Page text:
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Course Hero. "The Scarlet Letter Study Guide." July 28, 2016. Accessed July 28, 2017. https://www.coursehero.com/lit/The-Scarlet-Letter/.
Course Hero, "The Scarlet Letter Study Guide," July 28, 2016, accessed July 28, 2017, https://www.coursehero.com/lit/The-Scarlet-Letter/.
Author: Nathaniel Hawthorne
Year Published: 1850
Perspective and Narrator:
The Scarlet Letter is told in both the first-person (introductory essay) and the third-person omniscient (the narrative). The narration of the introduction, "The Custom-House," is in the first person, both clearly autobiographical and intensely emotional. The body of The Scarlet Letter is told from a third-person omniscient—or all-knowing—point of view, revealing the thoughts and feelings of all characters in great depth.
The Scarlet Letter is told primarily in the past tense.
About the Title:
The scarlet letter is the primary symbol in the novel. The letter initially stands for adultery, but the meanings multiply as the novel progresses. Originating in Hester's punishment, the scarlet letter she must wear as the sign of her sin reoccurs in mysterious manifestations: a sumptuous and fanciful embroidery that displays her talents, her sensitive spirit, and her distance from the habits and tastes of those who condemn her; a meteor blazing across the sky; a painful mark on the skin over Dimmesdale's heart. Eventually the letter becomes a sign of Hester's redemption, an A for able and angel. Finally these shifts demonstrate the instability of set meaning and an error in assuming that the complexity of human behavior may be summarized in a single term.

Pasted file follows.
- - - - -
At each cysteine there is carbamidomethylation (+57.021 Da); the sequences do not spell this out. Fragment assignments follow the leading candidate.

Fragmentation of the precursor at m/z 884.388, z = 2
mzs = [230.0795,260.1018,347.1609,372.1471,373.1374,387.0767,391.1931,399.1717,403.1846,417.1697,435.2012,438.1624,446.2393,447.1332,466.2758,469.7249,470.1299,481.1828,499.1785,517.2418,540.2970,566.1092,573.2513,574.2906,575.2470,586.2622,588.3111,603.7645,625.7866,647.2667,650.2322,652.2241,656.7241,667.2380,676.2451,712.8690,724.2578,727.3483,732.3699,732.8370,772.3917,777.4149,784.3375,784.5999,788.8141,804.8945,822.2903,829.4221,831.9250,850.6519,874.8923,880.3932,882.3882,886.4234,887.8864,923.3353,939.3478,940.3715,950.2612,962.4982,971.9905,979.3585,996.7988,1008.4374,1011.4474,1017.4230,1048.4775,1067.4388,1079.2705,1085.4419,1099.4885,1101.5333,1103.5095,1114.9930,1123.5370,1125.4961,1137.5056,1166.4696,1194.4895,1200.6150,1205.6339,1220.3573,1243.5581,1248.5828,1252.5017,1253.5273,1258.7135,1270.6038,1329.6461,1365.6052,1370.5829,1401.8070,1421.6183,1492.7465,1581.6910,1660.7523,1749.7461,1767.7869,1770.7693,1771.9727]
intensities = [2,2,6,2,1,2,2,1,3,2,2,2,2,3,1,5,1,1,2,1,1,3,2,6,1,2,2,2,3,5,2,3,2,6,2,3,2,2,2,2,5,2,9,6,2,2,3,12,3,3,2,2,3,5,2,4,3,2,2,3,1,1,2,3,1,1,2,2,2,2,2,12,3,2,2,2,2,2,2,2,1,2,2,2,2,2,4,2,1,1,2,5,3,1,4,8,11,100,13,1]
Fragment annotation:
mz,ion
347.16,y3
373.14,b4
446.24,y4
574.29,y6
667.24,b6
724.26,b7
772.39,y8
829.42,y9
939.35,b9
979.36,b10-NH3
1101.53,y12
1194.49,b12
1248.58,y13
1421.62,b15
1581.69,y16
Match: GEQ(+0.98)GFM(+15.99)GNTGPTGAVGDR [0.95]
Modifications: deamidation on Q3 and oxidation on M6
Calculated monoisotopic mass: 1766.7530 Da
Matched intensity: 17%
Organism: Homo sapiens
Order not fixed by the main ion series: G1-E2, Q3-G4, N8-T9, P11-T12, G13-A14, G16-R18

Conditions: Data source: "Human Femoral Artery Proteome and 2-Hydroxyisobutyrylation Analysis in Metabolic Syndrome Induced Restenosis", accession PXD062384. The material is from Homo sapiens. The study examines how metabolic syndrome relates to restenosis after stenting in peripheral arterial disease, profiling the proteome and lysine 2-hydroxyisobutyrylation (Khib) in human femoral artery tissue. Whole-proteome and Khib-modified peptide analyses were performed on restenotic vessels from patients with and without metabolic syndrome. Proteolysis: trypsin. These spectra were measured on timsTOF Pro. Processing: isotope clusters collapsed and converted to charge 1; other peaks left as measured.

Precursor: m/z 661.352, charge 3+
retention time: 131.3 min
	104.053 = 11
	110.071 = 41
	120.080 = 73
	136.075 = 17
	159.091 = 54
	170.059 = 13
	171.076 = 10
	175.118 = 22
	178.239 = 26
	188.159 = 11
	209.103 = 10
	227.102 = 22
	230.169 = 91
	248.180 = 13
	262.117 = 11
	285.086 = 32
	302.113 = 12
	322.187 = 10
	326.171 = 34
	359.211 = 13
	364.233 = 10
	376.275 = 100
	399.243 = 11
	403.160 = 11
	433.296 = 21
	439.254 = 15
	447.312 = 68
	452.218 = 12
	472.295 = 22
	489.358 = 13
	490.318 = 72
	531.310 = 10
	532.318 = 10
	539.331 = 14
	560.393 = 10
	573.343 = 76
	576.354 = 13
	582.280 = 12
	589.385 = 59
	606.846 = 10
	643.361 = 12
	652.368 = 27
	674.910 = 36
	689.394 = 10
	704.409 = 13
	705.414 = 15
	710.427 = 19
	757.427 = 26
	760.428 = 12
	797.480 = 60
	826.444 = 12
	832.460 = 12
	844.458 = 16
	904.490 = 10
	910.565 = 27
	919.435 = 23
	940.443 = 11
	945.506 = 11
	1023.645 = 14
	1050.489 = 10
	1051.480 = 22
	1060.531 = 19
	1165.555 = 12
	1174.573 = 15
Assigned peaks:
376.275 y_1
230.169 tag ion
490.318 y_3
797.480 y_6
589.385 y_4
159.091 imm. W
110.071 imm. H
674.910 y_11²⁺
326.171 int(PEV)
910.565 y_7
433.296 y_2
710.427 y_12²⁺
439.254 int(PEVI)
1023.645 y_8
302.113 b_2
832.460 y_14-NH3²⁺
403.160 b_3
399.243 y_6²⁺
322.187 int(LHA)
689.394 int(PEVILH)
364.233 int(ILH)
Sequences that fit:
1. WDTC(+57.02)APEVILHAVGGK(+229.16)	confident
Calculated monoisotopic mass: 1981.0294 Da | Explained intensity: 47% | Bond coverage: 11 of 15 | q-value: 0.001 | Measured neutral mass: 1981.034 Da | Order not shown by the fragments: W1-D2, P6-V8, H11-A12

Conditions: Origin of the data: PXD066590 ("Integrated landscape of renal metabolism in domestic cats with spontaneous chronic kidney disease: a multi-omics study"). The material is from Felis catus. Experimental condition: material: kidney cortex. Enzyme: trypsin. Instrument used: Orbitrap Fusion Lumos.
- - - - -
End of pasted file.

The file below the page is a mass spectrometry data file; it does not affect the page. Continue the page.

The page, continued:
This study guide and infographic for Nathaniel Hawthorne's The Scarlet Letter offer summary and analysis on themes, symbols, and other literary devices found in the text. Explore Course Hero's library of literature materials, including documents, Q&A pairs, and flashcards created by students and educators.